Winemaker Kevin Mills

Kevin began his career in Oklahoma where he first grew vineyards and eventually started Canadian River Winery with his family. A number of years later, he met Napa owner Tony Peju (Peju Province) and apprenticed for 4 ½ years under winemaker Sean Foster. Named winemaker for Trinitas in 2007, his responsibility involves Trinitas’ movement toward mainstream Bordeaux and Burgundian varietals

Tim Busch, an atypical winery owner.

A lawyer and businessman by trade and a winery owner by avocation, 54-yer-old Tim Busch is something of an atypical winery owner. A native of Ann Arbor, Michigan, Busch readily admits that he isn’t in the wine business ‘to make tons of money,” but also agrees ‘the winery business is the most fun and challenging business that I have ever been involved with.” Tim Busch also places the weekly wine consumer squarely in the forefront of Trinitas Cellars marketing goals.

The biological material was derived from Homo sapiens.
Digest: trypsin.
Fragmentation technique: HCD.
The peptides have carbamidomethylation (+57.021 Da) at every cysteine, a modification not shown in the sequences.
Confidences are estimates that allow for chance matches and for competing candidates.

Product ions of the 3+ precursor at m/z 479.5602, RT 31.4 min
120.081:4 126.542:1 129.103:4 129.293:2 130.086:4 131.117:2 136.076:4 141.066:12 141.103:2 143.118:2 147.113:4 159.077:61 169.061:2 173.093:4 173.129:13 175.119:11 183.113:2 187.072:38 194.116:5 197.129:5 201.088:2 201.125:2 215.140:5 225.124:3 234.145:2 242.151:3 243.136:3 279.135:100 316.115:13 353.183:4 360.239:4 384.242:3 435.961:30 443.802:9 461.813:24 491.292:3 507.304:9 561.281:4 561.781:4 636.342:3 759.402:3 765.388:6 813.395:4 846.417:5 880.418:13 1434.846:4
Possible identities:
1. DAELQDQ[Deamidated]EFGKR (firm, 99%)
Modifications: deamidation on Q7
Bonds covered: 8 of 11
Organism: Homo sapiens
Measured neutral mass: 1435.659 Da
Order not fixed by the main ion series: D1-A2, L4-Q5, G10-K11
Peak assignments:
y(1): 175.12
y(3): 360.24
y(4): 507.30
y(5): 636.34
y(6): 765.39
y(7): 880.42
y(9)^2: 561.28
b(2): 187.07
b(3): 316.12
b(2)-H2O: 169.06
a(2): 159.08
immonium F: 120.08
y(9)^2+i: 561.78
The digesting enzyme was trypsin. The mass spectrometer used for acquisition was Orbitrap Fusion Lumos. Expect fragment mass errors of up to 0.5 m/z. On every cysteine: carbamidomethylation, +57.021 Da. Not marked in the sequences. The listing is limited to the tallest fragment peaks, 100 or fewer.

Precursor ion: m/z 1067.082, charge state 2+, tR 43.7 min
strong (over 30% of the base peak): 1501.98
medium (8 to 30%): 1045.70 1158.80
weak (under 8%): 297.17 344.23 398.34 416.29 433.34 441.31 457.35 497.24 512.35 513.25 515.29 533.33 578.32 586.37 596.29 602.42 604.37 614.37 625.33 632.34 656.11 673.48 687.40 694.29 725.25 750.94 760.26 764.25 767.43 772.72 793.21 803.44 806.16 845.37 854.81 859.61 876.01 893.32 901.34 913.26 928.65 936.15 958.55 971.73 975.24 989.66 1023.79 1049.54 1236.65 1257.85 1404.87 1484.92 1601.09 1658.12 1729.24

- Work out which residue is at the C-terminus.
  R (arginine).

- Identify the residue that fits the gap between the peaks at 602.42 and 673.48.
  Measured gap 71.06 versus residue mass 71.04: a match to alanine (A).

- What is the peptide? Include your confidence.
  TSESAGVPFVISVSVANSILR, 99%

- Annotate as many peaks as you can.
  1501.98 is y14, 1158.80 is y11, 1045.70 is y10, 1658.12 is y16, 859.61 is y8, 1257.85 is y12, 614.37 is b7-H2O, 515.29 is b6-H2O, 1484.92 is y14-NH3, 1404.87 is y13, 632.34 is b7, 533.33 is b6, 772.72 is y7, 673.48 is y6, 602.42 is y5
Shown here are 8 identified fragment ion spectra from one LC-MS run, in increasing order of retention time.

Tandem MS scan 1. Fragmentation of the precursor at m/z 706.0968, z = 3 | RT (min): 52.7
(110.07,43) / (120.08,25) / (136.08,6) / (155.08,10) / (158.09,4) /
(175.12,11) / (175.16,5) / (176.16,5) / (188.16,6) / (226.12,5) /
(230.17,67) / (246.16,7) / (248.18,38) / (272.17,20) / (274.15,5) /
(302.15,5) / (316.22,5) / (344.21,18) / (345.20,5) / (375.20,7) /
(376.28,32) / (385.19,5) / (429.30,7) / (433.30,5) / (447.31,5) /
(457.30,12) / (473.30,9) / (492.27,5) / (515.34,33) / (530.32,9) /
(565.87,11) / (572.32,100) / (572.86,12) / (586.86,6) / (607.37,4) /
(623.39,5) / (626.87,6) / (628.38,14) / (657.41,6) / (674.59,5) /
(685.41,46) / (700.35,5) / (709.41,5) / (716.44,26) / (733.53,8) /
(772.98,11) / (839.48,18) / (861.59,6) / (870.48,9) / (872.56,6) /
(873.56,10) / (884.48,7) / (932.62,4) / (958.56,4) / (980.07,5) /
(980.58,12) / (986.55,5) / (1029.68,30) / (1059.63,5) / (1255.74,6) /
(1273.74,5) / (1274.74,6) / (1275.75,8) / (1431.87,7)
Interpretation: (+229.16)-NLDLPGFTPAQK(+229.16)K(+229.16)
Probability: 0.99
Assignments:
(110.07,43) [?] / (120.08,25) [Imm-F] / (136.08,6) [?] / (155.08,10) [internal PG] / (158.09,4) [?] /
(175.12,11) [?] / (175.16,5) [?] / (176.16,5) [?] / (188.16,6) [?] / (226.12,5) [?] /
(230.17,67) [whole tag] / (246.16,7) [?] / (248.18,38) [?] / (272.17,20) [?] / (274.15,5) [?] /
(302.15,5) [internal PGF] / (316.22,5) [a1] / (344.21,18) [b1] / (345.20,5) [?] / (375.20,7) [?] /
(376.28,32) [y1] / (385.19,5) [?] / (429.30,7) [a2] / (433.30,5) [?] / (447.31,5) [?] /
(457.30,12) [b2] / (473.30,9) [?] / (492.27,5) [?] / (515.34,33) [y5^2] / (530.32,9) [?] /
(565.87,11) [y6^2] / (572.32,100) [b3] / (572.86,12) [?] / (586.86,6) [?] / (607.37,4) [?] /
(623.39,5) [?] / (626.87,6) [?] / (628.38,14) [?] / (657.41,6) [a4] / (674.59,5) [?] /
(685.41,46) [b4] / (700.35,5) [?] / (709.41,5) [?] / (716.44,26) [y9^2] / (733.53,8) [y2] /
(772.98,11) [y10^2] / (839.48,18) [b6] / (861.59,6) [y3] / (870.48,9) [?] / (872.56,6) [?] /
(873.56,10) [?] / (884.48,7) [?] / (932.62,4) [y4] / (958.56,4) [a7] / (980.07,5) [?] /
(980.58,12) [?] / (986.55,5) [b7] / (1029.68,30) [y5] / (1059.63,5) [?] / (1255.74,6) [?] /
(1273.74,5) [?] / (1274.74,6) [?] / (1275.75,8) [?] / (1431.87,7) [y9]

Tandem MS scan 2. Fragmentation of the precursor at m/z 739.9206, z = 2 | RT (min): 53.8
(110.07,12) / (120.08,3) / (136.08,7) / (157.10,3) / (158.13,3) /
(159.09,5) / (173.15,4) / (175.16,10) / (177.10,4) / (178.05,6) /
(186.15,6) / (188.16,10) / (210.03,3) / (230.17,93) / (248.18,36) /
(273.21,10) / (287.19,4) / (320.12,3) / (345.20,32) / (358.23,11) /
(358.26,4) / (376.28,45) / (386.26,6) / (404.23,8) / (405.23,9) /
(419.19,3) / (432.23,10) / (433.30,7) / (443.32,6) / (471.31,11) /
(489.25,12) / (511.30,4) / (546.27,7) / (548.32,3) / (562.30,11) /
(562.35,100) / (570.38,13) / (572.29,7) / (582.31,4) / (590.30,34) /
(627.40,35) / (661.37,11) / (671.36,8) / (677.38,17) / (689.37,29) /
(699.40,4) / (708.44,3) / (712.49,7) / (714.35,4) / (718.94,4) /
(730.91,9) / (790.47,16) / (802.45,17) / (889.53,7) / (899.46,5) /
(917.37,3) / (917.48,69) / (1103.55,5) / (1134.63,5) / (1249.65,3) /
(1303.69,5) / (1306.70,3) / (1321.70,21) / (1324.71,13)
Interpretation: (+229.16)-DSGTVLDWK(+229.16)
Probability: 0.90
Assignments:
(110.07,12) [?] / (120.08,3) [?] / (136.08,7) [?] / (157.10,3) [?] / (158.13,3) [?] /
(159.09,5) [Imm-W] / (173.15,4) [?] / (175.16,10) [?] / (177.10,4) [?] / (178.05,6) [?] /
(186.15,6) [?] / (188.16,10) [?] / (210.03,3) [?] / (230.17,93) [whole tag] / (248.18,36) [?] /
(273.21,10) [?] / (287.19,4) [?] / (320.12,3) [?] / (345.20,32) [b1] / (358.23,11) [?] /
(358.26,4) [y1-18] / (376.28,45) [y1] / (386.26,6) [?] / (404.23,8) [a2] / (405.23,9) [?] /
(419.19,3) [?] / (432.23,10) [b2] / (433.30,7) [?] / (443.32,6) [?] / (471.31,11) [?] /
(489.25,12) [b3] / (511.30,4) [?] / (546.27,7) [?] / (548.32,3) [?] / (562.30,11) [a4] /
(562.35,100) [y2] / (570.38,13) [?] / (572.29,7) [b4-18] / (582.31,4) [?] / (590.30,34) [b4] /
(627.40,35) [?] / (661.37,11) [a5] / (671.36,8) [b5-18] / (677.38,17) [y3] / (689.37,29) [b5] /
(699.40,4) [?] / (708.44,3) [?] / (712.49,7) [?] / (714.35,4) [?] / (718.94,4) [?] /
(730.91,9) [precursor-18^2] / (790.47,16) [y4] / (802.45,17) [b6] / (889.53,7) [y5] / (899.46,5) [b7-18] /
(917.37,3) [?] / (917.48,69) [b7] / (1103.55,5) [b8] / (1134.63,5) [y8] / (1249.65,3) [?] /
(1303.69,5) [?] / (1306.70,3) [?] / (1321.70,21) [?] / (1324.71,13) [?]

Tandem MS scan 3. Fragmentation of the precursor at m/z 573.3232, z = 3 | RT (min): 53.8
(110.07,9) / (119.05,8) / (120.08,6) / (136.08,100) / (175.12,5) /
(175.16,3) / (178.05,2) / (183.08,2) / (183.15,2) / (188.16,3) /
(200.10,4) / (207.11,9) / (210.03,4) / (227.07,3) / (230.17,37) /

‘Golf courses aren’t built for scratch golfers,” Busch explained. ‘They are in existence for the average Joe that shoots with a twenty handicap and plays two or maybe three times a week. There are many more of these golfers than the really exceptional ones, and it’s also like that in the wine business.
It is our philosophy at Trinitas that we should make wines that satisfy the general wine drinker rather than the sophisticated ones with exceptional palates. Since most wine is drunk within 7 to 8 days of purchase, we decided to make wines that were really fruit forward and user friendly. Most consumers drink the wines they buy right away, so there’s no real reason to make a wine that must be laid down for a number of years to really mature.”

The matter of style is also supremely important to Tim Busch and Trinitas Cellars. Busch explains it thusly; ‘A large number of Americans drink wine much in the manner of an aperitif. They find the flavor a bit overwhelming and, in their minds, the wine doesn’t really go with food. The real trick for California winemakers is to produce a product that satisfies both the aperitif and dinner aspects of the buying public.” Busch also clarified Trinitas’ position that has seen the winery change its focus in recent years to mostly Bordeaux and Burgundy varietals.